Ben Bernanke put himself at odds with the Obama administration Wednesday by resisting its plan to create a consumer protection agency for risky financial products. The Federal Reserve chief said those responsibilities should stay with the central bank.
Bernanke's pushback on the White House plan comes at a politically delicate time for the Fed chairman. His term expires early next year, and President Barack Obama will have to decide whether to reappoint him.
In his second straight day on Capitol Hill, Bernanke argued that the Fed has expertise that would be difficult to replicate at a new agency. Consumer oversight, he said, coincides with the Fed's mission to oversee the safety and soundness of banks.
Addressing the Senate Banking Committee, Bernanke defended the Fed's record. Yet he acknowledged "that the Federal Reserve did not do all it should have at certain times in the past."
Consumer groups and lawmakers have blamed the Fed under then-chairman Alan Greenspan for failing to crack down early on dubious mortgages practices. High-risk mortgages fed the housing boom and led to its collapse.
Bernanke, who took over the Fed in February 2006, eventually pushed through tougher rules. Critics, though, said they came too late to ease the mortgage crisis. More recently, lawmakers have pressed the Fed to speed its adoption of rules to better protect Americans from abusive credit card practices.
The Fed plans Thursday to issue a proposal to boost disclosures on mortgages and home equity lines of credit. It will include new rules covering the compensation of mortgage originators.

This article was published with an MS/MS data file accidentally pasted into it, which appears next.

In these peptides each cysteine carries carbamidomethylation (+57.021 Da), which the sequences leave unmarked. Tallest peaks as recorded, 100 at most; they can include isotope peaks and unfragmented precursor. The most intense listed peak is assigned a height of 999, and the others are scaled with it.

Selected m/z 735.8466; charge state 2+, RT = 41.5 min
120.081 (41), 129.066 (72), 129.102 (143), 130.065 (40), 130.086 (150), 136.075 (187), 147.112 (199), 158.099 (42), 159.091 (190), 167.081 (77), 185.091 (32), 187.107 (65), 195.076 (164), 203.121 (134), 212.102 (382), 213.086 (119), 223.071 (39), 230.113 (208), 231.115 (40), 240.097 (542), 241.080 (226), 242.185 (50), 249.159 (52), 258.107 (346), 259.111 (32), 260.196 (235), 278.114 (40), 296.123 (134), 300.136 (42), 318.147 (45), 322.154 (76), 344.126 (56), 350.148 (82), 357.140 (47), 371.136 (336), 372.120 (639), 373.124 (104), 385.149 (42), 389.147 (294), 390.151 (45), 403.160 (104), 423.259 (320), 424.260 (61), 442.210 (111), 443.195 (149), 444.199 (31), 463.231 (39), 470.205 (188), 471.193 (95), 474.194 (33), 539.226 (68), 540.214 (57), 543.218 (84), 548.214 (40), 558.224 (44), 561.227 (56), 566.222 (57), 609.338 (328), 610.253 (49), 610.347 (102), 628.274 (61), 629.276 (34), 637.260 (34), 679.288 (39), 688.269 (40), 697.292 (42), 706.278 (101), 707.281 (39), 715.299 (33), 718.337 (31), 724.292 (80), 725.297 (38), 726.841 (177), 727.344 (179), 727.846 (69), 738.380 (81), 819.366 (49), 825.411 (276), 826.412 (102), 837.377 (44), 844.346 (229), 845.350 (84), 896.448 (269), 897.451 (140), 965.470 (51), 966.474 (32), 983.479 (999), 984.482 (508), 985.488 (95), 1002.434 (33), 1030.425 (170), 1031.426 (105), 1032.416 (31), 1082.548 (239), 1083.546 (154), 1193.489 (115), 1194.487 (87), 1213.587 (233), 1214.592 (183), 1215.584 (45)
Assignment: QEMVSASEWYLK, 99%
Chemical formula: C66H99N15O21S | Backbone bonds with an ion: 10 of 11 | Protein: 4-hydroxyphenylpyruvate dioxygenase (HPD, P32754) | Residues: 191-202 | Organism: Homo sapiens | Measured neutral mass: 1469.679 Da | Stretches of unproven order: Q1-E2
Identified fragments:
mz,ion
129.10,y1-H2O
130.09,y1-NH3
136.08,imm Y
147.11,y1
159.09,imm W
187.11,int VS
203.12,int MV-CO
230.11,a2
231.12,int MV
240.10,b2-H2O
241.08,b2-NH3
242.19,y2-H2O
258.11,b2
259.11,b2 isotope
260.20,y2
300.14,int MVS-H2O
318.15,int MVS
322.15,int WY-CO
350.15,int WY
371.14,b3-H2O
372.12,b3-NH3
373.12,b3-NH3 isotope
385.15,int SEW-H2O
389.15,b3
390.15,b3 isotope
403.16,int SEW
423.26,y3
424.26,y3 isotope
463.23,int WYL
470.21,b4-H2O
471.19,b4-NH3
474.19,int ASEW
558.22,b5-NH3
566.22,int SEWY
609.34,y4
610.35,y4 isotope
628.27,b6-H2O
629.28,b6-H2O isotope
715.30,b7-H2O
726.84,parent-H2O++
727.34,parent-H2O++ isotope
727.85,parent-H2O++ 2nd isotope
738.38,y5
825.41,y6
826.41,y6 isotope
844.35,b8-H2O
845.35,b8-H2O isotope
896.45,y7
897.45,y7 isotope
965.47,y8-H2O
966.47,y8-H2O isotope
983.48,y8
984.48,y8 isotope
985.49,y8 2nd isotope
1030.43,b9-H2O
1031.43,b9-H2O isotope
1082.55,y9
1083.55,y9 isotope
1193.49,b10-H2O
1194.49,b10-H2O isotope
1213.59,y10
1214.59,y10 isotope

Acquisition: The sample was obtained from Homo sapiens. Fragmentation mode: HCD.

"We're going to ban the practice of tying the compensation to the type of mortgage -- having prepayment penalties, for example," Bernanke told lawmakers.
The administration has proposed a new consumer-protection agency as part of a broader revamp of the nation's financial rules. The agency would police deceptive practices in credit cards, mortgages and other products. Such oversight is now scattered among the Fed and other agencies.
If approved by Congress, the Consumer Financial Protection Agency could curtail or ban a host of dubious -- but lucrative -- bank practices. They include ballooning mortgages, excessive credit card rates and surprise overdraft fees.
"I understand why some would want to see a new agency that would be fully committed to this area. And, I'm not criticizing that," Bernanke said. "I'm simply saying that ... we believe we can continue to do good work in this area."
White House officials downplayed Bernanke's resistance to the Obama plan. They said they weren't surprised by his comments, since Fed member Elizabeth Duke spoke out last week against the idea of a new agency to monitor financial products.
Ross Baker, a professor of political science at Rutgers, said he didn't think Bernanke's comments would hurt his standing at the White House or affect the fate of the proposed agency on Capitol Hill.
"He is protecting his turf," Baker said. "That isn't seen as disloyal or a challenge to the administration. It's expected in Washington."
In his testimony, Bernanke said the Fed should not only keep its consumer protection duties, but also take other steps to bolster oversight.